Can we protect wildlife habitat?
The 10 hottest years on record were all during the past two decades, and the hottest global ocean temperatures ever were recorded in 2018 -- a heat increase from 2017 equivalent to 100 million times that of the Hiroshima bomb. Climate change is here and it’s already wreaking havoc.
The polar bear -- something of a poster child for climate change -- is just one of the countless victims in this warming world. It’s thought that if global temperatures continue to rise by an average of 4.5C since pre-industrial times, which is likely to happen if we do nothing to reduce our carbon emissions, half of the world’s wildlife could be lost from Earth’s most biodiverse places.
As ocean temperatures melt ice sheets -- the hunting grounds of polar bears -- these large carnivores have to search new areas for food, which is why 52 polar bears “invaded” a Russian town in February 2019, looking for their next meal. Locals were frightened to go outside -- with good reason: Polar bears can, and do, hunt people.
Unfortunately, climate change is only going to make these negative interactions between humans and wildlife more common. Already, while Australia heats up, wildlife is seeking refuge in towns. Kangaroos have swarmed human settlements in search of food and flying foxes have had to be hosed down by locals to stop them from overheating.
In southern Africa, more frequent droughts have meant thirsty elephants have raided villages to eat crops and pilfer water from storage tanks. Most wild animals are naturally averse to being so close to humans, so their incursions into our lives show how desperate they are getting.
As climate change begins to take its toll on humans, by reducing crop productivity for example, we are likely to become less tolerant of these sorts of human-wildlife conflicts. Poor African villagers who have had their entire yearly crop destroyed by a herd of hungry elephants can hardly be blamed for wanting to get rid of the problem by killing the animals.
Sadly, elephants -- like most other species -- are already experiencing precipitous declines in their populations, and this is almost exclusively due to human activities.
Climate change will exacerbate conflicts over natural resources between and within species -- ourselves included. For example, some observers have suggested climate change was partly responsible for the Arab Spring uprisings, as droughts forced people from rural areas into overcrowded cities and inflamed tensions. If conflicts within our own species can’t be overcome, there is little hope for mitigating conflicts with other species -- especially as resources become scarcer.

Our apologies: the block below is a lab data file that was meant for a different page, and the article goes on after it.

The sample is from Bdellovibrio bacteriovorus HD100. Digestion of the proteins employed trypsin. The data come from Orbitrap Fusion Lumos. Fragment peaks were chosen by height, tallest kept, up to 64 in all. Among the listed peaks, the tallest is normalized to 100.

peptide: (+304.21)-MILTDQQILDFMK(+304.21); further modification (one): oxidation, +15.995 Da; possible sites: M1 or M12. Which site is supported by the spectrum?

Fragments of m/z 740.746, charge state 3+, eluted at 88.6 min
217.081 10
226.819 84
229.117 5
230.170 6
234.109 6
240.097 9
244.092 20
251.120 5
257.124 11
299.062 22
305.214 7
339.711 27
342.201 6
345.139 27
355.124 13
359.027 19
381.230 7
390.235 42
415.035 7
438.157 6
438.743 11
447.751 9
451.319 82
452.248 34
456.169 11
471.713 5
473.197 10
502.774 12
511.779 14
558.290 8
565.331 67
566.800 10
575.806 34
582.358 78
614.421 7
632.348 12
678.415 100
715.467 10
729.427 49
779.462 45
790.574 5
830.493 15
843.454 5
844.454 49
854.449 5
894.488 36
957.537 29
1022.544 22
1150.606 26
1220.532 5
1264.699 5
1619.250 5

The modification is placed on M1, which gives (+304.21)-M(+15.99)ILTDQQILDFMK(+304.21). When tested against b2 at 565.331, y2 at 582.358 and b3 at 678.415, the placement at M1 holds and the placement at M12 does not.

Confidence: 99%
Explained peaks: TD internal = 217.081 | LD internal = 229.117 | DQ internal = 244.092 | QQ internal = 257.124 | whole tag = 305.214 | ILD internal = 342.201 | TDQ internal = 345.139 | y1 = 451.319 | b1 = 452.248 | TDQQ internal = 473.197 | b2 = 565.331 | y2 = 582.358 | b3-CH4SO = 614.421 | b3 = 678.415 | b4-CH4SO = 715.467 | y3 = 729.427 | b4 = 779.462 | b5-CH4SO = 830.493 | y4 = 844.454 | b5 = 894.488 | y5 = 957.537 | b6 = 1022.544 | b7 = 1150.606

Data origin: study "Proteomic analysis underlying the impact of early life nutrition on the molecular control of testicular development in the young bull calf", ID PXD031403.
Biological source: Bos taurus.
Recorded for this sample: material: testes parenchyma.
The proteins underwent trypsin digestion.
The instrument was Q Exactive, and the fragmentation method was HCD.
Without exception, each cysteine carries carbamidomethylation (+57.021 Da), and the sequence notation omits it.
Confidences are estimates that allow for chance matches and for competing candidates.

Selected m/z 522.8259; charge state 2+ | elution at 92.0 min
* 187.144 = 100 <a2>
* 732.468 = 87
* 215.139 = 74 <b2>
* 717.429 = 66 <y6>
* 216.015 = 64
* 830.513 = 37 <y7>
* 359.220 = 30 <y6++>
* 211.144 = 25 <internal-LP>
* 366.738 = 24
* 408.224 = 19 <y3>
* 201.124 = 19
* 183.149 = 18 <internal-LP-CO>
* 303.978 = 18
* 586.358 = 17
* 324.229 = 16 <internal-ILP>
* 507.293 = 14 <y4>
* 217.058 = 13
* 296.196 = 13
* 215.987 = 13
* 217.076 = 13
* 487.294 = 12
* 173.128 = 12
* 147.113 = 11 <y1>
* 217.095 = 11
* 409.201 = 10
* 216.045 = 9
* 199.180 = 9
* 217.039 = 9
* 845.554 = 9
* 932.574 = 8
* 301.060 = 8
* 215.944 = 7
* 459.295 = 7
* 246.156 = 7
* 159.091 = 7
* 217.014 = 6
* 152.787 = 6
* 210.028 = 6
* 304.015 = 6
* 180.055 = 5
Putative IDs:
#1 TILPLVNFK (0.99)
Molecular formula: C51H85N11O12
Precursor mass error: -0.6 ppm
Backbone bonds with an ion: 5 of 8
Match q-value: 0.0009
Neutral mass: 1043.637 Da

But there is a small glimmer of hope -- there are effective methods to reduce damage caused by wildlife. Polar bears can be scared away from human settlements by flares and water tanks can be made elephant-proof. These technical fixes can help limit immediate conflict between wildlife and humans in the short term, providing much-needed relief in poor communities from the damaging effects of intruding wildlife.
Realistically however, technical fixes to human-wildlife conflict are only a temporary stopgap. To truly address the issue, we must focus on the root cause. Carbon emissions must be reduced -- not only for the sake of wildlife but for the survival of humans too.
Wildlife habitat must be protected to ensure that species have space and food without needing to enter human settlements. Equally, societies must address their insatiable demand for natural resources, reduce overconsumption, and excessive waste.
Much of this is easier said than done, of course. Without political will and sufficient funding all of this falls short. Global leaders must step up to the task -- and it is partly up to ordinary people to pressure them to act. Movements such as the Extinction Rebellion and the school students organizing global strikes against climate change are an encouraging start and must be built upon.
We need to cause an uproar like our lives depend on it -- because they do. We have no planet B, as the refrain goes -- and neither do the planet’s 8.7 million other species.
Niki Rust is Post-doctoral Researcher, Newcastle University. This article previously appeared on The Conversation UK.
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